Sites 14 occur in remnant native grassland in the mid-north of South Australia and all are on roadside verges surrounded by agricultural land (Robertson 2002a, b, c, d, e). At Site 1 ("Thornlea"), the species is suckering into the edge of an adjacent privately owned paddock (Robertson 2002a, b). A herbarium specimen (AD111882) collected in 1999 was labelled as being collected "north of Caltowie" (Adelaide Herbarium 2005). Further information obtained from the collector indicated that the specimen was found along the Broken Hill rail line between Jamestown and Caltowie (Bates 2005, pers. comm.). Sections of this line were searched in 2000 (Jusaitis 2005, pers. comm.) and the entire length was searched unsuccessfully on both sides in 2005 (Clarke 2005, pers. comm.). It is possible that the specimen was wrongly labelled (Jusaitis 2005, pers. comm.). The fifth population (Site 5 "Telowie") occurs along a roadside and on the banks of a floodway/drain that cuts through the southern end of the population.
Surviving subpopulations occur in a number of regions defined under the Interim Biogeographical Regionalisation of Australia (IBRA) system (Environment Australia 2000c), including the Northern Lofty herbarium region (Barker et al. 2005), the St Vincent sub-region of the Eyre Yorke Block and the Broughton sub-region of the Flinders Lofty Block (Environment Australia 2000c). It also occurs within the Northern and York and the Adelaide and Mount Lofty Natural Resource Management (NRM) regions of South Australia. Historic South Australian collections were from the Murray herbarium region (Barker et al. 2005), the Murray Scroll Belt sub-region of the Riverina IBRA region (Environment Australia 2000c) and the South Australian Murray Darling Basin NRM region.
Prior to the discovery of the fifth subpopulation, it was estimated that the extent of occurrence of the Spiny Everlasting was 22.6 km². This was calculated using the smallest polygon in which no internal angle exceeds 180° that contains all the sites of occurrence. Sites were obtained from Robertson (2002a, b, c, d, e), Burbidge (1958), herbarium records, data from Plant Population, Opportune, Survey and Reserves databases in the South Australian Department for Environment and Heritage (SA DEH 2005) and from the Adelaide Herbarium (2005). This extent of occurrence will be greater following the discovery of the fifth "Telowie" subpopulation.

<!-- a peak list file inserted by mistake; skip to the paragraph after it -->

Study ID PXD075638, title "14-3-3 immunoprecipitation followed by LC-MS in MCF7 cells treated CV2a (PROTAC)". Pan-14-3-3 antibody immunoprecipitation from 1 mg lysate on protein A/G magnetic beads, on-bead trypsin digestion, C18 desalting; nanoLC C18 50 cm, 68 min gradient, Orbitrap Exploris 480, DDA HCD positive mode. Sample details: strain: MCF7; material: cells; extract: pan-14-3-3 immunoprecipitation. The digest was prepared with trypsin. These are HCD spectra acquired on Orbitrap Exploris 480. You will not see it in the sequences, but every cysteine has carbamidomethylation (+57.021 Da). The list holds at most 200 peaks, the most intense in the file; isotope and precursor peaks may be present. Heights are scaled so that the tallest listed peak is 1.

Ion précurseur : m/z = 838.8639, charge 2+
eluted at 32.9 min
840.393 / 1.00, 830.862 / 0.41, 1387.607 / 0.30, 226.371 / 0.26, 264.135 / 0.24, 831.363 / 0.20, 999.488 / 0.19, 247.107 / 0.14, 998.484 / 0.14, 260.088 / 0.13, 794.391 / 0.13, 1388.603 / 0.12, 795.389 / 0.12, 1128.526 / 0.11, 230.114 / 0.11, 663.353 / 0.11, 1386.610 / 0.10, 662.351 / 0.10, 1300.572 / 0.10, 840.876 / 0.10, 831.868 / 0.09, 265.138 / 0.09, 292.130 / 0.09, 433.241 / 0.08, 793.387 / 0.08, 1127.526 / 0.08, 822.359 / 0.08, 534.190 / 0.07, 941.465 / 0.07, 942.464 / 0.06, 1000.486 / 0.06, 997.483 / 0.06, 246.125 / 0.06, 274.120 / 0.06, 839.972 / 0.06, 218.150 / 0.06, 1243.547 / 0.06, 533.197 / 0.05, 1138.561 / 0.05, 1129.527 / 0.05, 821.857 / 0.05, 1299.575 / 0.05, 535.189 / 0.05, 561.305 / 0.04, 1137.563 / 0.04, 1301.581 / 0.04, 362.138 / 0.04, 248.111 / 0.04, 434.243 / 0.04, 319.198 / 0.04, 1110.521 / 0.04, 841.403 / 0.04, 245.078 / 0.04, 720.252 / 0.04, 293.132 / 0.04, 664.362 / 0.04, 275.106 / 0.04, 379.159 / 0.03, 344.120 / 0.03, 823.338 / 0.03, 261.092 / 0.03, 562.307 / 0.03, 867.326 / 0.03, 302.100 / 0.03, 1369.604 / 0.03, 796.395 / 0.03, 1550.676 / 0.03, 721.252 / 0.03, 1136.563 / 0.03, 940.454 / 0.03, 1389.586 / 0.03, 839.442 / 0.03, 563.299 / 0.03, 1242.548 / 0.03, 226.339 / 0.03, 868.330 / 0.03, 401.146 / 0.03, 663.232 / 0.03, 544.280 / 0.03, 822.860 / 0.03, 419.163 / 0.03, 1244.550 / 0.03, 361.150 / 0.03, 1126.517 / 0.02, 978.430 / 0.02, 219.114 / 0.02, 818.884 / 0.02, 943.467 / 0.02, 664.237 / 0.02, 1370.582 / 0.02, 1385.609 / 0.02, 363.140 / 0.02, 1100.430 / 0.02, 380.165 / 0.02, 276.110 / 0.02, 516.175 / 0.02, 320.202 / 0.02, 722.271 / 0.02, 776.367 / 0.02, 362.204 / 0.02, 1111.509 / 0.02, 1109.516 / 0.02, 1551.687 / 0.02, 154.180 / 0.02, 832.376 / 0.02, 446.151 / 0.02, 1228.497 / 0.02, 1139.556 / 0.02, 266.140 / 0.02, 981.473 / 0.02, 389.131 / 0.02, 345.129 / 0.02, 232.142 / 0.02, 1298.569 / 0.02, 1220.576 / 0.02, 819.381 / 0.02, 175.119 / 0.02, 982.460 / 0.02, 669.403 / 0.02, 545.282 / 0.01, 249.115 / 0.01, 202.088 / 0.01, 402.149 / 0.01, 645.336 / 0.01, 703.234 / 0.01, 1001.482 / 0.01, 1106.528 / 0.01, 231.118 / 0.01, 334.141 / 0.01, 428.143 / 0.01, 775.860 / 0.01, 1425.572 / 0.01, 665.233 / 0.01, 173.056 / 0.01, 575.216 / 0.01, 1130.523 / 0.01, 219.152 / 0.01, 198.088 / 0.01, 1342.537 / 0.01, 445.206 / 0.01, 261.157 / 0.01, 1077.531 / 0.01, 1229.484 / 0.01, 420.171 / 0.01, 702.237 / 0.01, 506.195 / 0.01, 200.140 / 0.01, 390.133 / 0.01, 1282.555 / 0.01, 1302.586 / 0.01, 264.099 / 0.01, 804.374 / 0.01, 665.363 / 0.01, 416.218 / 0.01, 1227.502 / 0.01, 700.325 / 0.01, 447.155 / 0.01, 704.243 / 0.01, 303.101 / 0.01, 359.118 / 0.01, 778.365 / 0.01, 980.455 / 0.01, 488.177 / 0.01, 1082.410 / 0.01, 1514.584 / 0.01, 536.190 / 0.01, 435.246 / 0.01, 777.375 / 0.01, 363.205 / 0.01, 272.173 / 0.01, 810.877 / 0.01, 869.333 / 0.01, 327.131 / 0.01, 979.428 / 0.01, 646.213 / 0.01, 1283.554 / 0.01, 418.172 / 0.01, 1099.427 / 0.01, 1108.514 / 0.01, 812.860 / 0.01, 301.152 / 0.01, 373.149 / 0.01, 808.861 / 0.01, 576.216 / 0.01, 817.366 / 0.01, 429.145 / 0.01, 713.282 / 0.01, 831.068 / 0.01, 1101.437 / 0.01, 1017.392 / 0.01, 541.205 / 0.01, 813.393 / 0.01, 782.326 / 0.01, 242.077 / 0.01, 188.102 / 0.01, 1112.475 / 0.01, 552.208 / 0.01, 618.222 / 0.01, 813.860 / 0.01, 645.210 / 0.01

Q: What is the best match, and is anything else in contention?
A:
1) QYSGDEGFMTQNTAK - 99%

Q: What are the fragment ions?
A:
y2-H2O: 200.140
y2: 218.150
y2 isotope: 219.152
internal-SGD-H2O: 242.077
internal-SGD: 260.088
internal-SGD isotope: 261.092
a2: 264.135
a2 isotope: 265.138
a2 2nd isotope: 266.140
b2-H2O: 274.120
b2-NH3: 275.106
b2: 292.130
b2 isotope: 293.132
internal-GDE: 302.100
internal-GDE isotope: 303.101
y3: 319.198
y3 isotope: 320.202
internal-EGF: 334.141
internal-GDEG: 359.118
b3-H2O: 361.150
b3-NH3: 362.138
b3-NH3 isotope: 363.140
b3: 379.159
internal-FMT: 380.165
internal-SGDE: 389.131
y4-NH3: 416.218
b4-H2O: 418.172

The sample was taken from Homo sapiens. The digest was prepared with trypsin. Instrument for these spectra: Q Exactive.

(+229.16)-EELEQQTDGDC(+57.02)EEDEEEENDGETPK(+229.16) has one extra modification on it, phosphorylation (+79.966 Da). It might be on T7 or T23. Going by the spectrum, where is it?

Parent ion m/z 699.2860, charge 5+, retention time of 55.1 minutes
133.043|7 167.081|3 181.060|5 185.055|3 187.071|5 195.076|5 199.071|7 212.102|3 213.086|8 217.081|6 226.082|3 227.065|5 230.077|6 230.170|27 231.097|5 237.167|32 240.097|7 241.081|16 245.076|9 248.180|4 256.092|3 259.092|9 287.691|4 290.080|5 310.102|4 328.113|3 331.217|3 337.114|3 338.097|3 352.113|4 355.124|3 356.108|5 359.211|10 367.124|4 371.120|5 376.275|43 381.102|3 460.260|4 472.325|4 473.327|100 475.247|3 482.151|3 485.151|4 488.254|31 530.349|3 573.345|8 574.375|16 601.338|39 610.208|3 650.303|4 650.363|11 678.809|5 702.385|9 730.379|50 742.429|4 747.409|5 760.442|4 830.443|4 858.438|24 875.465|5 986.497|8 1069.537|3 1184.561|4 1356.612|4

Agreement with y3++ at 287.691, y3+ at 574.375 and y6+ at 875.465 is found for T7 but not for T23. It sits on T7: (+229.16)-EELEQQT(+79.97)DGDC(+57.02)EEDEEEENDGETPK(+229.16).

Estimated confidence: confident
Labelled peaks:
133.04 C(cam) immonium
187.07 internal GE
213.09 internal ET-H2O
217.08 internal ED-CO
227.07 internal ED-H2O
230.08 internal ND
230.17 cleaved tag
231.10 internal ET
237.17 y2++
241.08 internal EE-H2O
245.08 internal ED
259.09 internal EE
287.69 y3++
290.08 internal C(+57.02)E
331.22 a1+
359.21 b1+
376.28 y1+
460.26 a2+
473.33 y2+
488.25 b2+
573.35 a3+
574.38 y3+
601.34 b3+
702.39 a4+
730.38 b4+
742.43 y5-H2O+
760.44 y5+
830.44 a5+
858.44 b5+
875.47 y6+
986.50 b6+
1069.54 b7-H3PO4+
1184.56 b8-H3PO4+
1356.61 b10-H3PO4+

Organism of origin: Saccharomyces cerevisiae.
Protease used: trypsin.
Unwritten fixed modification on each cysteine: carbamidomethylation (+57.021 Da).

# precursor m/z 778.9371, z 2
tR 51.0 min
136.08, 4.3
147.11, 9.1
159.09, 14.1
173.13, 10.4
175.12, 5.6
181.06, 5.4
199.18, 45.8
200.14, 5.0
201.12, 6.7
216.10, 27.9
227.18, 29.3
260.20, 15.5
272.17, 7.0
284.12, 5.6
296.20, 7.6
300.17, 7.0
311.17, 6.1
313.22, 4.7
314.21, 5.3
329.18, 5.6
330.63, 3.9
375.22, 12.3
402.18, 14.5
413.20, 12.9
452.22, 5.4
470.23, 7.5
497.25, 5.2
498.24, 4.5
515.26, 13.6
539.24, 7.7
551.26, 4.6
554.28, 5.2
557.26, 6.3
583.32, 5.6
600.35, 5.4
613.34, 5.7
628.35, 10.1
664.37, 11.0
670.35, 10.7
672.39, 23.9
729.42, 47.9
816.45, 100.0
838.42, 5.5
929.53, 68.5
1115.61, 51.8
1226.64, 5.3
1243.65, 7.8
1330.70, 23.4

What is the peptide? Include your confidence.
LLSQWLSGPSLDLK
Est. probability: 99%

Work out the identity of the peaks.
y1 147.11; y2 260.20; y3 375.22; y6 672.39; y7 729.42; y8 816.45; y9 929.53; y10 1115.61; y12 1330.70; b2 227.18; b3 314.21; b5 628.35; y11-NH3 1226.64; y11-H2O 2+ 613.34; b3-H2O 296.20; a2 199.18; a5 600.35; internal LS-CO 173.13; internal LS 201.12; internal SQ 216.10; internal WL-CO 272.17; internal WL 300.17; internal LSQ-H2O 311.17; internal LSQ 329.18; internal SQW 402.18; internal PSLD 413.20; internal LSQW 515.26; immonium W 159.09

Records indicate that the species previously occurred adjacent to the Murray River at Overland Corner in South Australia and around Lake Pamamaroo on the Darling River in NSW. These areas are more arid than the sites of extant subpopulations, suggesting that this species would have been confined to the banks or flood plains of these river systems. Riparian habitats are largely continuous between these collection sites. Assuming that such habitats would extend at least 10 m on each side of the river and occur along the length of the river between the collection locations (a distance of 1300 km), it is hypothesised that the former extent of occurrence in the Murray-Darling Basin was at least 26 km².
It is also likely that the extent of occurrence in South Australia's mid-north has decreased dramatically. The native grassland habitat in which the species occurs once covered approximately 7500 km² of the mid-north, but has been reduced by 93% as a result of vegetation clearance and other agricultural activities (Davies 2000).
No areas of suitable habitat occur between the South Australian mid-north and the former Murray-Darling River subpopulations. A comparison of herbarium records, information in Burbidge (1958) and the results of subsequent extensive searching (Davies 1992) indicate that the extent of occurrence of the Spiny Everlasting has declined drastically since 1910. Therefore, it is estimated that the total extent of occurrence has decreased by over 50%.